By Bo Culkeen | firstname.lastname@example.org
Top Photo by Josh Weaver; Bottom Photo by David Castagno
The latest trend in St. Augustine isn’t tight jeans, neon v-necks or multicolored Ray-Bans. It’s bicycles.
Bicycles are blowing up the streets of St. Augustine like the Fourth of July and no one is holding anything back. Imagine Martha Stewart on an episode of West Coast Customs: Bicycle Editions. That’s basically what’s rolling around the streets of downtown.
Paige Denkin, Flagler College junior, has been pedaling a single speed, fixed-gear street bike for a couple months now.
“It cost me about $450 but I ride it as much as possible and on a daily basis,” Denkin said. “Biking is great exercise and it’s an environmentally-friendly alternative to gas-guzzling cars polluting the air. Cars are unnecessary in such a small town like St. Augustine.”
Rob Schanz, Flagler junior, rides a fixed-gear bike that he built from scratch.
“It’s all about riding and having fun with your friends and just tweaking parts on your bike,” Schanz said. “The bike culture, to me, isn’t really about being big and popular; it’s a small group of people, at least the ones who aren’t just buying their bikes to look cool.”
Street bikes however are only the tip of the iceberg.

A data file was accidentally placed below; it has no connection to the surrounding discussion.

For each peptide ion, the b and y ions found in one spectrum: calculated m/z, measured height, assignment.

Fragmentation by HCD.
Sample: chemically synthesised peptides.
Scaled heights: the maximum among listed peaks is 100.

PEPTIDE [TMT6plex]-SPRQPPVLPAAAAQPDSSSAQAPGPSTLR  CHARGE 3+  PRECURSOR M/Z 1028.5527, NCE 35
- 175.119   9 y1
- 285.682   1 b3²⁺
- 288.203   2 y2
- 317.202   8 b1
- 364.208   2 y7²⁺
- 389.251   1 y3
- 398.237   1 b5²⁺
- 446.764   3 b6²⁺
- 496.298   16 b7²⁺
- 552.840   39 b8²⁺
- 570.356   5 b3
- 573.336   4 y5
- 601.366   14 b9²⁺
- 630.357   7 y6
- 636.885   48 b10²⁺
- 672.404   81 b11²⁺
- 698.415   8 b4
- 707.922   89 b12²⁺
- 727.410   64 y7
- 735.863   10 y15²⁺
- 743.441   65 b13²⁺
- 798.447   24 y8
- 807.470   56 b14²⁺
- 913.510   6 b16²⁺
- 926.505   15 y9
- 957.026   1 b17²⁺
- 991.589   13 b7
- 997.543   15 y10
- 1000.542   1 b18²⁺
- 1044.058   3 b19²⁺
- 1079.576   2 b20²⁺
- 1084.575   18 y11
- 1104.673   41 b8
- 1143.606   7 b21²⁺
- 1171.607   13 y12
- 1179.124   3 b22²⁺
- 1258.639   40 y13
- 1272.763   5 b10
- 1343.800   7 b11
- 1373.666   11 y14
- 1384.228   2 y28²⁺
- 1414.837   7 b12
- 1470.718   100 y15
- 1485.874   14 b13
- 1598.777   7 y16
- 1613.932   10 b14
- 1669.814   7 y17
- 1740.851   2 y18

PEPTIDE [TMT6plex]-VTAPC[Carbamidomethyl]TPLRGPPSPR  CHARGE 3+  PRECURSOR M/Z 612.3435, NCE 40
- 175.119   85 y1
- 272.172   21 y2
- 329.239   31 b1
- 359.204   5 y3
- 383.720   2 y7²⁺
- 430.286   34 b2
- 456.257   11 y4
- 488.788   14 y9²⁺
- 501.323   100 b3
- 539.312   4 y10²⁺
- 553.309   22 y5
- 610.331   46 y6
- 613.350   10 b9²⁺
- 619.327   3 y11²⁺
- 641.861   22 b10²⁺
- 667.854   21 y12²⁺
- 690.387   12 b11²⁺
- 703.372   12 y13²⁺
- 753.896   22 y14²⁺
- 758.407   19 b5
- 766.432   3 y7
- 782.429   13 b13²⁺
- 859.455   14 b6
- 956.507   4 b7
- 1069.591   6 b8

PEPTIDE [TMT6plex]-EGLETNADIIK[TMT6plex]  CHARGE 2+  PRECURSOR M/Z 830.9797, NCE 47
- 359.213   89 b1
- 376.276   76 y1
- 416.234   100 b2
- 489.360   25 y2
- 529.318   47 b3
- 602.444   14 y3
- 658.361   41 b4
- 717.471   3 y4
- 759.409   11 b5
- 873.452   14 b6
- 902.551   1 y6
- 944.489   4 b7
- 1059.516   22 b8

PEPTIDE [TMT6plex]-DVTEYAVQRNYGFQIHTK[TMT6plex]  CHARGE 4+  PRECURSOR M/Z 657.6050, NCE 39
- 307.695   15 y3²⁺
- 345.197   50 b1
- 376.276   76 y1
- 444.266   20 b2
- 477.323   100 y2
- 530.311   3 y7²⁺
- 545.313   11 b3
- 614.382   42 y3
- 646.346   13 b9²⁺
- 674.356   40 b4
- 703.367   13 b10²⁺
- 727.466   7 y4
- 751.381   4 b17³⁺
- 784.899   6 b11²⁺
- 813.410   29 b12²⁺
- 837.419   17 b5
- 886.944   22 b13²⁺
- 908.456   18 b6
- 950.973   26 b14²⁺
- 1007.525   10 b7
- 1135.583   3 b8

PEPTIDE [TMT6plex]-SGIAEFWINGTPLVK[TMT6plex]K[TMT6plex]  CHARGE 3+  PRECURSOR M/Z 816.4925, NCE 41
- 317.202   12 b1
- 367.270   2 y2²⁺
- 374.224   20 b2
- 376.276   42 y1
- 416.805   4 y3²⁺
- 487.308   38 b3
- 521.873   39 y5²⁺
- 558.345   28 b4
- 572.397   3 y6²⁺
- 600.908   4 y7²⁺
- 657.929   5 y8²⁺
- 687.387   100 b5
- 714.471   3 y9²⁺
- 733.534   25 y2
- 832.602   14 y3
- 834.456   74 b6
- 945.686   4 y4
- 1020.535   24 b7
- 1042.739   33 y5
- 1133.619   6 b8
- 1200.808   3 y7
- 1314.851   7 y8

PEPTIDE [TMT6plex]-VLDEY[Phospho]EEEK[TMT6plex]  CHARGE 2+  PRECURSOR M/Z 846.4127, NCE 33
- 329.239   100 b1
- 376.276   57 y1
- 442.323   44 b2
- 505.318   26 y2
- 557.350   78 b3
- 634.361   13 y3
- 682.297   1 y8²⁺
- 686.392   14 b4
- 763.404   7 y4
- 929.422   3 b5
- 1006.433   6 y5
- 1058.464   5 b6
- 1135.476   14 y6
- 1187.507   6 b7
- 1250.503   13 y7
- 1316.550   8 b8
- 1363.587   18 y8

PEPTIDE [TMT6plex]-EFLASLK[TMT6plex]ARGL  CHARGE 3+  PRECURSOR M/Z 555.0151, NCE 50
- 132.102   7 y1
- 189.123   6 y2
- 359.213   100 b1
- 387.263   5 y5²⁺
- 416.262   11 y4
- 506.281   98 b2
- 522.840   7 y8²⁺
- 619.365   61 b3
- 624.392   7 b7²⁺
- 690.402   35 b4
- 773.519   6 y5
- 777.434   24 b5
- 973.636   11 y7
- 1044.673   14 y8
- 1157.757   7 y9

Adam Lang, Flagler alumnus, takes his bike to an extreme.
“My whole bike is custom,” Lang said. “I bought everything in pieces and put it all together myself. I even had some things specially made.”
Lang rides a double bike, which is a bike frame on top of another bike frame. It doesn’t look easy to ride but Lang makes it look as easy as riding a bike, pun intended.
“I get looks sometimes when I tell people how much I spent on my bike, but I remind them that it’s my only mode of transportation,” Lang said. “All in all I have around $1200 invested in my bike”
These crazy double bikes can’t be bought in stores, yet.
Josh “Caveman” Sparks and Max Perini are two aspiring entrepreneurs who want to help the rise of the crazy bike.
“We’re thinking about calling the company RideAtYourOwnRisk,” Sparks said. “We will build, sell and repair bikes. Building and repairing bikes is something that we both love to do and we share a passion for it.”
It’s not easy putting one of these bikes together. Sparks’ chopper-style bike is about 10 feet long and the handle bars reach over the 5 foot marker. Perini’s bike is just as big.
At the front “rake” of the bike is a large metal pole connecting the handlebars and the front tire. Welded to the pole is a crowbar that gives the bike stability. The two refer to this as “old school steel.”
“We usually get most of our supplies from junkyards so the only thing we pay for is the welding,” Perini said.
“St. Augustine is a great place for our business because of all the tourists,” Perini continued. “Someone from China could take a picture of a bike that we built and bring home that photo to show all of their friends and family. Or a welder could take our idea and start his own bike building business in his town.”
“We’ve got a lot of ideas we’re working on too,” Sparks added in. “We’re planning a type of tricycle bike and also a sidecar for some bikes. The possibilities are endless really.”
Whether it’s for style, a form of transportation or a method of exercise, the fishing pole of bikes has been cast and we are all hooked.